Economic sanctions only cause more suffering. “No new sanctions on North Korea is a good start. Now how about dismantling the inhumane and counterproductive sanctions from Caracas to Damascus and from Moscow to Beirut?” Good idea.
By Dr. Ron Paul
In late March, President Donald Trump admitted what the Washington policy establishment of both parties would rather be kept quiet. Asked why he intervened to block a new round of sanctions on North Korea, he told the media that he believes the people of North Korea have suffered enough.
“They are suffering greatly in North Korea . . . and I just didn’t think additional sanctions at this time were necessary,” he said.
The foreign policy establishment in Washington, whether they are neocons, “humanitarian interventionists,” so-called “realists,” or even progressives, have long embraced sanctions as a way to pressure governments into doing what Washington wants without having to resort to war.
During my time in Congress I saw many of my anti-war colleagues on the Left vote for sanctions because they believed sanctions are more “humane” than war. Neocons and other interventionists endorse sanctions because they know that sooner or later they will lead to war, their preferred foreign policy.
With his characteristic bluntness, Trump has exposed this big lie. Sanctions are not a more humane alternative to war. They are just another form of war. In fact, they are perhaps the cruelest form of war, because they do not target the military of an adversary, but rather the innocent civilian population. As Trump said, they make people suffer.
Sanctions are meant to make life so miserable for the civilian population that it rises up and overthrows a leader out of favor in Washington. In Iraq in the 1990s, those sanctions cost the lives of a half-a-million children, but then-Secretary of State Madeleine Albright infamously said she thought the price was worth it. But still the people didn’t rise up and overthrow Saddam even as their lives became more and more miserable. So the neocons had to concoct some lies about WMDs, and Iraq was invaded anyway. An estimated million more people were killed in that war. So much for the “humanitarianism” of sanctions.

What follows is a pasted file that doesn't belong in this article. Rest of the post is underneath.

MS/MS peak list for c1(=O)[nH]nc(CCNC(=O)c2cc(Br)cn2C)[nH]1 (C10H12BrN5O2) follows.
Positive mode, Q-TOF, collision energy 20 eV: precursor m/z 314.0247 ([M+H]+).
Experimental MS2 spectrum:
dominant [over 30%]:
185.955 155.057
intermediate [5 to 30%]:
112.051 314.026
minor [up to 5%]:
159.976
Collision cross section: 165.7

Sanctions often target water supplies, sewage treatment, medicine, food supply, and other essentials for civilian life. After the people suffer under the “soft” war of sanctions, though, they most often are forced to suffer again as the U.S. attacks anyway. That was the case in Iraq, Libya, Syria, and elsewhere. And it may soon be the case for Venezuela and perhaps even North Korea.
In Yemen, sanctions have contributed to the death of some 80,000 children from starvation. Millions more are facing starvation, yet they continue to resist Saudi and U.S. demands that they overthrow their government.
Sanctions do not inspire people to rise up and overthrow their governments. Most civilians suffering under sanctions couldn’t throw out their rulers even if they wanted to—after being impoverished and malnourished for years, are they really expected to take on their own government’s military?
I am glad to hear Trump tell the truth about sanctions. They hurt the powerless in the false hope that the powerful will change their behavior.
No new sanctions on North Korea is a good start. Now how about dismantling the inhumane and counterproductive sanctions from Caracas to Damascus and from Moscow to Beirut? Let’s return to a foreign policy of peace and engagement, backed by a strong military for our defense alone.
Ron Paul, a former U.S. representative from Texas and medical doctor, continues to write his weekly column for the Ron Paul Institute for Peace and Prosperity, online at www.ronpaulinstitute.org.